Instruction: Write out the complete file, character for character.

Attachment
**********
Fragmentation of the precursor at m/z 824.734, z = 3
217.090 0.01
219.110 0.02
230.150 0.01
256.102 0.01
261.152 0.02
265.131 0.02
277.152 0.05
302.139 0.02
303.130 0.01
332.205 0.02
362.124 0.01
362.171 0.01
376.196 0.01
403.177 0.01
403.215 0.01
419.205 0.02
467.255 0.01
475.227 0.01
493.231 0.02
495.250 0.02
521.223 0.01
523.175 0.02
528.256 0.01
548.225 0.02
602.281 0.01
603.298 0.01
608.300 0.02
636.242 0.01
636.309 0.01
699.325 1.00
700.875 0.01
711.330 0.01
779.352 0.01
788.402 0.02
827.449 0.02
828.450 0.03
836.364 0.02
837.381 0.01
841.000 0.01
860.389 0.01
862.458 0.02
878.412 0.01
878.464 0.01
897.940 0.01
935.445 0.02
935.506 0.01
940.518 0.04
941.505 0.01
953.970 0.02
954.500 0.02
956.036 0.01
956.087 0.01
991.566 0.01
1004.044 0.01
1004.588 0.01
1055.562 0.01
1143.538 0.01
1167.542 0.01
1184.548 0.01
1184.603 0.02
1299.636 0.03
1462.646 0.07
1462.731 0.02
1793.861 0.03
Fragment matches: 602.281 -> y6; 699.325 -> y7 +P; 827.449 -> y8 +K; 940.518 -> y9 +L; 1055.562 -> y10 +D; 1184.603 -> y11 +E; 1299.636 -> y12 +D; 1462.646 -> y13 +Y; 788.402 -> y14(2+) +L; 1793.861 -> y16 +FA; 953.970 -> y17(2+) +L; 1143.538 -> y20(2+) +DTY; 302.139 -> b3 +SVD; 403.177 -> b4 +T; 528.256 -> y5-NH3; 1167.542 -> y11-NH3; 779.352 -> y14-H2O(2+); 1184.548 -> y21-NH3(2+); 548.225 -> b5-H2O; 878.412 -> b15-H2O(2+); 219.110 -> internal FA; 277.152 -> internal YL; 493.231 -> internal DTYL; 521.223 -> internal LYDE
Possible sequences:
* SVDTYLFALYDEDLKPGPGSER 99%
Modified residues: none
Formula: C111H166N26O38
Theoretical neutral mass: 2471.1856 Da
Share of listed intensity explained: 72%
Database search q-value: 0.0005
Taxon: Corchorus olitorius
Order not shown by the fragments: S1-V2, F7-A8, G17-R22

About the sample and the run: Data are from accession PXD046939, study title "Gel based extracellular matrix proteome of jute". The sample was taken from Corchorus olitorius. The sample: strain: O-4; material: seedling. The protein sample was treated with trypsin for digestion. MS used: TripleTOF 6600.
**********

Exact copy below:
Fragmentation of the precursor at m/z 824.734, z = 3
217.090 0.01
219.110 0.02
230.150 0.01
256.102 0.01
261.152 0.02
265.131 0.02
277.152 0.05
302.139 0.02
303.130 0.01
332.205 0.02
362.124 0.01
362.171 0.01
376.196 0.01
403.177 0.01
403.215 0.01
419.205 0.02
467.255 0.01
475.227 0.01
493.231 0.02
495.250 0.02
521.223 0.01
523.175 0.02
528.256 0.01
548.225 0.02
602.281 0.01
603.298 0.01
608.300 0.02
636.242 0.01
636.309 0.01
699.325 1.00
700.875 0.01
711.330 0.01
779.352 0.01
788.402 0.02
827.449 0.02
828.450 0.03
836.364 0.02
837.381 0.01
841.000 0.01
860.389 0.01
862.458 0.02
878.412 0.01
878.464 0.01
897.940 0.01
935.445 0.02
935.506 0.01
940.518 0.04
941.505 0.01
953.970 0.02
954.500 0.02
956.036 0.01
956.087 0.01
991.566 0.01
1004.044 0.01
1004.588 0.01
1055.562 0.01
1143.538 0.01
1167.542 0.01
1184.548 0.01
1184.603 0.02
1299.636 0.03
1462.646 0.07
1462.731 0.02
1793.861 0.03
Fragment matches: 602.281 -> y6; 699.325 -> y7 +P; 827.449 -> y8 +K; 940.518 -> y9 +L; 1055.562 -> y10 +D; 1184.603 -> y11 +E; 1299.636 -> y12 +D; 1462.646 -> y13 +Y; 788.402 -> y14(2+) +L; 1793.861 -> y16 +FA; 953.970 -> y17(2+) +L; 1143.538 -> y20(2+) +DTY; 302.139 -> b3 +SVD; 403.177 -> b4 +T; 528.256 -> y5-NH3; 1167.542 -> y11-NH3; 779.352 -> y14-H2O(2+); 1184.548 -> y21-NH3(2+); 548.225 -> b5-H2O; 878.412 -> b15-H2O(2+); 219.110 -> internal FA; 277.152 -> internal YL; 493.231 -> internal DTYL; 521.223 -> internal LYDE
Possible sequences:
* SVDTYLFALYDEDLKPGPGSER 99%
Modified residues: none
Formula: C111H166N26O38
Theoretical neutral mass: 2471.1856 Da
Share of listed intensity explained: 72%
Database search q-value: 0.0005
Taxon: Corchorus olitorius
Order not shown by the fragments: S1-V2, F7-A8, G17-R22

About the sample and the run: Data are from accession PXD046939, study title "Gel based extracellular matrix proteome of jute". The sample was taken from Corchorus olitorius. The sample: strain: O-4; material: seedling. The protein sample was treated with trypsin for digestion. MS used: TripleTOF 6600.